Results from the Wet Jacket Peninsulas 1080 Operation
We’re on the front lines of the Save Our Iconic Kiwi initiative. Our ranger Tim and his team have been studying the population of kiwi at Shy Lake to find out how to best protect them from predators like stoats.
In the last episode, we described the planning that went into the recent 1080 operation to protect kiwi chicks at Shy lake and beyond. The next step was to monitor the results – how successful were we at controlling stoats? Time to run some tracking tunnels.
Time to What?
Tracking tunnels are the tool DOC uses most commonly to monitor the levels of stoats and rodents in an area. A card is placed in the base of a plastic tunnel, with a patch of ink in the middle and a tempting bait. If you’re looking to track rodents, it’s peanut butter – in Fiordland we use the high-quality stuff, as this is more attractive to rats. Apparently only the best will do! For stoats we use chunks of rabbit meat. The rats and stoats will run through the tunnels to get to the bait and leave telltale inky footprints on the card. Roughly speaking, the more cards have tracks, the more stoats and rats there are running around the bush.
The tunnels are spread through the bush in lines of ten, 50 m apart. The lines are then usually placed in sets that run from “ridge to river,” meaning that there’ll be a line in the valley bottom, a line a couple of hundred metres further up the hill, and so on all the way to the tussock tops. We want to be confident that our index of stoat abundance is representative of the changing forest types and conditions at different altitudes. Altogether we have 250 tunnels in 25 lines across the huge Wet Jacket Peninsulas 1080 block of nearly 40,000 hectares. Every three months, a group of keen beans wears out their boots and their knees bashing through the scrub to put fresh cards in the tunnels and collect them again.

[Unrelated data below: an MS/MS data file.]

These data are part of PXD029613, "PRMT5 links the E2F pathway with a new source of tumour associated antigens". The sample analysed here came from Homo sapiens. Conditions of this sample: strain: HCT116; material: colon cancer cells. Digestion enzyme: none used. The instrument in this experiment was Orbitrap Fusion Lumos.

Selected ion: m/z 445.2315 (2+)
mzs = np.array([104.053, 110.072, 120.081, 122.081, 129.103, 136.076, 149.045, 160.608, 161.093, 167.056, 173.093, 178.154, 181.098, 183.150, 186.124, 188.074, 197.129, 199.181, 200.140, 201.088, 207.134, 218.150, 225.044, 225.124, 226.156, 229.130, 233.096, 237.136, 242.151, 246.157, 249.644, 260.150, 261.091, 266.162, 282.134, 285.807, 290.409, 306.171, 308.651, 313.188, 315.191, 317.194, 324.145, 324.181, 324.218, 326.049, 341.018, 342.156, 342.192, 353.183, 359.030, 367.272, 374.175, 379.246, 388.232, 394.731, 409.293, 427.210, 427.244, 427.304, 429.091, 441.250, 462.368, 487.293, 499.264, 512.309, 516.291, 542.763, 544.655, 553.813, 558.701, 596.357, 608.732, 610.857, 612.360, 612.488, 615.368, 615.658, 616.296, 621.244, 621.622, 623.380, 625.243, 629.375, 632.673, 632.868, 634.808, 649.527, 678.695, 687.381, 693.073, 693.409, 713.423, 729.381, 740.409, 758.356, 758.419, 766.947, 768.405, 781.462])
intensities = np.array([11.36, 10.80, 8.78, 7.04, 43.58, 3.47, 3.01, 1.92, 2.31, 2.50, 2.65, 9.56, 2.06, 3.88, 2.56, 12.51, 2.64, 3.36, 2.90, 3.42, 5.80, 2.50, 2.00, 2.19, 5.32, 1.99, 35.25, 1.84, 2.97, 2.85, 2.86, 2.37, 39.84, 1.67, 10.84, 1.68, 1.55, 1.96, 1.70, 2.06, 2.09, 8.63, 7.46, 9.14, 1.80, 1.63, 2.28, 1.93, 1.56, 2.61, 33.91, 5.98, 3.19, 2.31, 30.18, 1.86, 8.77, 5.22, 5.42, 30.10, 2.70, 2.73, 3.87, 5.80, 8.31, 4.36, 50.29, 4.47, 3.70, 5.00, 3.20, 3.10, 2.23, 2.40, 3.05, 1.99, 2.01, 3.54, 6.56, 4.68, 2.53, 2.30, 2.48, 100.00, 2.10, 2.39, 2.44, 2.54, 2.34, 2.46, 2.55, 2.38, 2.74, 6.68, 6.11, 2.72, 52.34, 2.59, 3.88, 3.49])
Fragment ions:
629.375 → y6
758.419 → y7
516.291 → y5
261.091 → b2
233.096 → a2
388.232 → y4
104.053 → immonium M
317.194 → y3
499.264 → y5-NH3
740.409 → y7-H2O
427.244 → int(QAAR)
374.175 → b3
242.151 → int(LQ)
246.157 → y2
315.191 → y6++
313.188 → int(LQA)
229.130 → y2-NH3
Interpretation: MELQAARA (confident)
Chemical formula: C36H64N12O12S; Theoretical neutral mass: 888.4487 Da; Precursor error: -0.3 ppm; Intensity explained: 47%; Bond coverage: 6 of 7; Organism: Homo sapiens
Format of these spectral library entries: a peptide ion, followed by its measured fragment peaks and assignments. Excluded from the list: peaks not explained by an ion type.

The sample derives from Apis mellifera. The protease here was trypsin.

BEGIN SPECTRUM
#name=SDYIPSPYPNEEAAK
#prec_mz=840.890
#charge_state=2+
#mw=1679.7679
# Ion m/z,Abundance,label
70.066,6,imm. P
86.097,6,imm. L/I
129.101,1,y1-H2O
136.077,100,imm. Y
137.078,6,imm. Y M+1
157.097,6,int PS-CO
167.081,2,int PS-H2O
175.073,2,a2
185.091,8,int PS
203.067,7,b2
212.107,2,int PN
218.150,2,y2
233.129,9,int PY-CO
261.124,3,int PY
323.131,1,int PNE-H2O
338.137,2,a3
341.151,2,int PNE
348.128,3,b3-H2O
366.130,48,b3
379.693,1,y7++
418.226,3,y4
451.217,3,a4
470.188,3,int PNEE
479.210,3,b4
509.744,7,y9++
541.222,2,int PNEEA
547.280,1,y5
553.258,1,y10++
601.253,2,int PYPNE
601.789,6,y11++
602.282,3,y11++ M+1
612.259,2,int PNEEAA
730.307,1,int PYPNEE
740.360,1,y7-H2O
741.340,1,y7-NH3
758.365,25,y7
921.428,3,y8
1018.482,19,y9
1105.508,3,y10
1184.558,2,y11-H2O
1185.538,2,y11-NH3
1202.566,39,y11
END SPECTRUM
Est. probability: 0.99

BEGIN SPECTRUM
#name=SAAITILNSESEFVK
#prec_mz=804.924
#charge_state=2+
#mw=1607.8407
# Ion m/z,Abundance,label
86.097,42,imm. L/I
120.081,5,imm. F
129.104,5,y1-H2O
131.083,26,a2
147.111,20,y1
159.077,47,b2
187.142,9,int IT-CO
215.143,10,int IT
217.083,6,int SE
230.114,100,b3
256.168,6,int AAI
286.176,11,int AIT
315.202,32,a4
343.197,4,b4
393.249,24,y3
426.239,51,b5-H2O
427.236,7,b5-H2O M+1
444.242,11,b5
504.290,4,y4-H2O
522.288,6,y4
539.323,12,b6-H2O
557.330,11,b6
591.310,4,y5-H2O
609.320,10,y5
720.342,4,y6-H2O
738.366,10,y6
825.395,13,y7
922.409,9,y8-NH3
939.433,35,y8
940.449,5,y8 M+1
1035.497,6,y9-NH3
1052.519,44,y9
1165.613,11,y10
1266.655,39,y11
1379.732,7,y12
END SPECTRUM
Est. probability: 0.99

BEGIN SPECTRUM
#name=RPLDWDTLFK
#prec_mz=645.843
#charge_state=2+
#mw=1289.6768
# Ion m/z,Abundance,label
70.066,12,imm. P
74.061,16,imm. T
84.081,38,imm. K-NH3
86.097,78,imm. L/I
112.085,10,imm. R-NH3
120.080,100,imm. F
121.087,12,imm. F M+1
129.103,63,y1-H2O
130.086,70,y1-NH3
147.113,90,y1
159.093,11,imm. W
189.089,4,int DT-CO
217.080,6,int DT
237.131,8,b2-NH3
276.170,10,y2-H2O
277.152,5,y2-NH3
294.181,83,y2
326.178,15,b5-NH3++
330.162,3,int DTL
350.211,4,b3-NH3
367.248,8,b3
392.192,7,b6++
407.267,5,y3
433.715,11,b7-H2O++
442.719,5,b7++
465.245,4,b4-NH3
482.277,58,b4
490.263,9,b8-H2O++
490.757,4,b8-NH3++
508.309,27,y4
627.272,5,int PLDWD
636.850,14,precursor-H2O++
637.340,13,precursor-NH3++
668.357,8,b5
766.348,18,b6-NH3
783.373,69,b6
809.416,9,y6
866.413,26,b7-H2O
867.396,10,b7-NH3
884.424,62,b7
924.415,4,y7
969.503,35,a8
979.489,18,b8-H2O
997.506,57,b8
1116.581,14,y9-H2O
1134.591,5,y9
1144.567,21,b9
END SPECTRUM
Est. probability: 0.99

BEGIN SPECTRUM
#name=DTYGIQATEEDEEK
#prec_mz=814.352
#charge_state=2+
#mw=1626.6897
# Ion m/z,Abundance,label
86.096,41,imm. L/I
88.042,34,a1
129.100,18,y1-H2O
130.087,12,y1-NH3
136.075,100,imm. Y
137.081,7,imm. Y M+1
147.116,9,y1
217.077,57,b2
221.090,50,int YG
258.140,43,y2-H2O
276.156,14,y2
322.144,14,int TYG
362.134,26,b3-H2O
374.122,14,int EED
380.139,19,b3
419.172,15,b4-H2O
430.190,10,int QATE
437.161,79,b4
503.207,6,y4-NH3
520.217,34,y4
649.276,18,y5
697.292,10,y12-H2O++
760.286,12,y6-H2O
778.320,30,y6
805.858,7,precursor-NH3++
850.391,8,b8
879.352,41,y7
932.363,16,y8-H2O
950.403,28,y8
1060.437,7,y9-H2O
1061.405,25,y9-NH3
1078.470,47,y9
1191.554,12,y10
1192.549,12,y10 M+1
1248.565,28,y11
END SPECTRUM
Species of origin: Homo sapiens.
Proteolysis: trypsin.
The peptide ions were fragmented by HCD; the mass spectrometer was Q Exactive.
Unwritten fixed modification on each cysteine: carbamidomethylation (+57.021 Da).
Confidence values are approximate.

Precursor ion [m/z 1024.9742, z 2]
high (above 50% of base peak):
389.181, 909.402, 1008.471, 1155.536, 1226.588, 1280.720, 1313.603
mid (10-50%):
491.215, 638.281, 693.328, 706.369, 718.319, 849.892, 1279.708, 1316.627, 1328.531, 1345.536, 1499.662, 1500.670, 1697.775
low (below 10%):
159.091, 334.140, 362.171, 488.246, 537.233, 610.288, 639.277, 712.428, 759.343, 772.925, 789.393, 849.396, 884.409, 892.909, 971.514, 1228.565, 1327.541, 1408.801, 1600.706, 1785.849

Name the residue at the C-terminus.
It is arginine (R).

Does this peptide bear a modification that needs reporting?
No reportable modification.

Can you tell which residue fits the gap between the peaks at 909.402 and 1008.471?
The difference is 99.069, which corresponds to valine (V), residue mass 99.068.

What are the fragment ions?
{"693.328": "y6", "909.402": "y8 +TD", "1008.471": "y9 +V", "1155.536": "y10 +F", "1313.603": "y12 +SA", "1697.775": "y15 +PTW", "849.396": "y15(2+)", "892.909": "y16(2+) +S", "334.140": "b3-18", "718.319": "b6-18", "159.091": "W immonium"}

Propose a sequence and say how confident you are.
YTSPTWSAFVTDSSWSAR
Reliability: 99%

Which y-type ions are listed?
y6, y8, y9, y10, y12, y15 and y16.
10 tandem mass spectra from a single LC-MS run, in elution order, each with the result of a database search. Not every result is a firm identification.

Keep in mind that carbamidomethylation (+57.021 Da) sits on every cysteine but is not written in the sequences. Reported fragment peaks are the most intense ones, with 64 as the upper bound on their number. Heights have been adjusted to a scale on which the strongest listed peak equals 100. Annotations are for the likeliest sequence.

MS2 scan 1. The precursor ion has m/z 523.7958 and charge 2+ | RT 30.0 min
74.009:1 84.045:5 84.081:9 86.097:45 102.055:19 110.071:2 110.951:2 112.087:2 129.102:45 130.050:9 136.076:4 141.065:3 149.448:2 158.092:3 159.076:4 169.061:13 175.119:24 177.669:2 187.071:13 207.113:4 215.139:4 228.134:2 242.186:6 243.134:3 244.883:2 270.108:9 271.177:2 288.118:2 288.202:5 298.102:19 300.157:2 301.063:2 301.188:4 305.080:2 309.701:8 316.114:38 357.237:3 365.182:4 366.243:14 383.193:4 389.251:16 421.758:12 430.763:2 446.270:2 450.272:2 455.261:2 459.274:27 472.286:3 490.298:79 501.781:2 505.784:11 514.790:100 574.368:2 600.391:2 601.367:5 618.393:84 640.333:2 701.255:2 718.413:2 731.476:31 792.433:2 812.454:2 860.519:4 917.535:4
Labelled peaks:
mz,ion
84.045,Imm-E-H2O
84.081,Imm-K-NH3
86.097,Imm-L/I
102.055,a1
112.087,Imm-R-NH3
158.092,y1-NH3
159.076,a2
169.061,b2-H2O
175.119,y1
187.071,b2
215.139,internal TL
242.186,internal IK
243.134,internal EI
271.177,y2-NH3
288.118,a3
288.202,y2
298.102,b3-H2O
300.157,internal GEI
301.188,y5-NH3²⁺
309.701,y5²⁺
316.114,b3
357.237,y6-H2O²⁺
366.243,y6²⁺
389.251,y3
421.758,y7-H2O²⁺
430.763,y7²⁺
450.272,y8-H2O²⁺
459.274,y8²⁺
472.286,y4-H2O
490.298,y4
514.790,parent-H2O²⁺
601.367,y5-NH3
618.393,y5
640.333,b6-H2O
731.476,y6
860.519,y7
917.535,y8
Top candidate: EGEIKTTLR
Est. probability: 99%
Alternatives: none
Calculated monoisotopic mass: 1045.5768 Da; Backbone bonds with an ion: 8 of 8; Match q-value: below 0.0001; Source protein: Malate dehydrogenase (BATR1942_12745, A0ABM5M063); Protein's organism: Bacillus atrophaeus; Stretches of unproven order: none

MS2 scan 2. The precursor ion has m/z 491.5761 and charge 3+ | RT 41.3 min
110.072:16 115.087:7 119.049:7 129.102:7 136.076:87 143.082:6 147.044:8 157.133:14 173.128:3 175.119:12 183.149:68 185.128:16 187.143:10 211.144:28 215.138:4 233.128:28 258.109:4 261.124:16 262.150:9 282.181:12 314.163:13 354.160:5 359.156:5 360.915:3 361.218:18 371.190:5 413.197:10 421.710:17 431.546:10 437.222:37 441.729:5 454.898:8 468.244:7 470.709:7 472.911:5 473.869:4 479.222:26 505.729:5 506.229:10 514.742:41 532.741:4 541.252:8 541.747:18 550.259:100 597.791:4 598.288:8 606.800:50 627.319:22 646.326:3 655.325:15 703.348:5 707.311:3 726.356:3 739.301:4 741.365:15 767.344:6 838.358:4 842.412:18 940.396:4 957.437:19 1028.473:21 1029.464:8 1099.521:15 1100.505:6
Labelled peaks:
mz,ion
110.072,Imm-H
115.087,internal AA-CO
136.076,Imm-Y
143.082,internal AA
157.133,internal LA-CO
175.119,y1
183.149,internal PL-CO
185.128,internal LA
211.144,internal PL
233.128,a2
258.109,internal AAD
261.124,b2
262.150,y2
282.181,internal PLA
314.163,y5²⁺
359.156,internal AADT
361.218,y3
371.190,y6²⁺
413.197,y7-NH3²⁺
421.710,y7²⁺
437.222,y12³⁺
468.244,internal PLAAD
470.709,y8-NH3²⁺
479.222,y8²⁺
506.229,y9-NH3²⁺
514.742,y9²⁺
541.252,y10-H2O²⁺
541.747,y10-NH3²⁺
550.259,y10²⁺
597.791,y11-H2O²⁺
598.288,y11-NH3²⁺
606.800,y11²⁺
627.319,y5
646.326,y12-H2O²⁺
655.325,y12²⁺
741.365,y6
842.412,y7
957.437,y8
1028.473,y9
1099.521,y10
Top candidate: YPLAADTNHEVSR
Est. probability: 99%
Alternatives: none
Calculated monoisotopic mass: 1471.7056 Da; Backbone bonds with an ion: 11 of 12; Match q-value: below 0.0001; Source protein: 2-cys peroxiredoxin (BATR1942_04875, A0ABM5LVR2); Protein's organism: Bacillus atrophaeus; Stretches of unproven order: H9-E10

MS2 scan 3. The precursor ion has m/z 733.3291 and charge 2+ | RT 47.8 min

How did we do?
Shortly before the Wet Jacket Peninsulas 1080 drop, teams of hardy contractors ran the tunnels and found that 71 of the 250 tunnels tracked a stoat, across 60 % of the lines. This is higher than usual for the area and reflects the widespread increase in stoat numbers following the 2019 beech mast. We had already seen in previous seasons that 20 or 30 % of lines tracked still meant zero survival of our kiwi chicks.
After the drop, our post-op monitoring painted a very different picture. None of our tunnels tracked a stoat. We also tracked zero rodents in the areas where 1080 was applied.
As a comparison, we also ran a set of lines just outside the predator control area. All of the lines were visited by stoats, and of those lines, 78% of the tracking cards within them had stoat prints. This gives us a lot of confidence that the 1080 operation was the reason for the drastic stoat reduction inside the control area.
This is a great result and as good as we could hope for from an ambitious and complex operation, and we’re all excited about what this could mean for hundreds of kiwi in the area. We do need to be a little bit cautious, because we know that tracking tunnels aren’t always great at detecting stoats that are present at very low densities. Furthermore, we need to sustain this result for a year to allow the kiwi chicks to grow big enough to be safe from stoats. It doesn’t take many of these ruthlessly efficient predators to kill all of the kiwi chicks in an area. So the acid test, of course, will be how many of our chicks survive. It’s not about how many stoats we kill, but how many kiwi we save.
A few weeks ago, we headed in to Shy Lake to find the first nests of the season. After a few months away from the hills in lockdown and at my desk over winter, it was a tonic to be out in the wilds again after a fresh snowfall, tracking kiwi to their nest and installing a trail camera outside the entrance. And we’re off a really good start as so far, we haven’t seen any stoats on the trail cam footage from kiwi nests. This is a huge difference from previous years, when up to 90 % of nests were visited by stoats. At the moment I couldn’t ask for better and I’m looking forward to seeing how the chicks fare.
This is the twenty-seventh in a series of posts about Tim’s work, follow the Conservation Blog to keep up to date on his progress.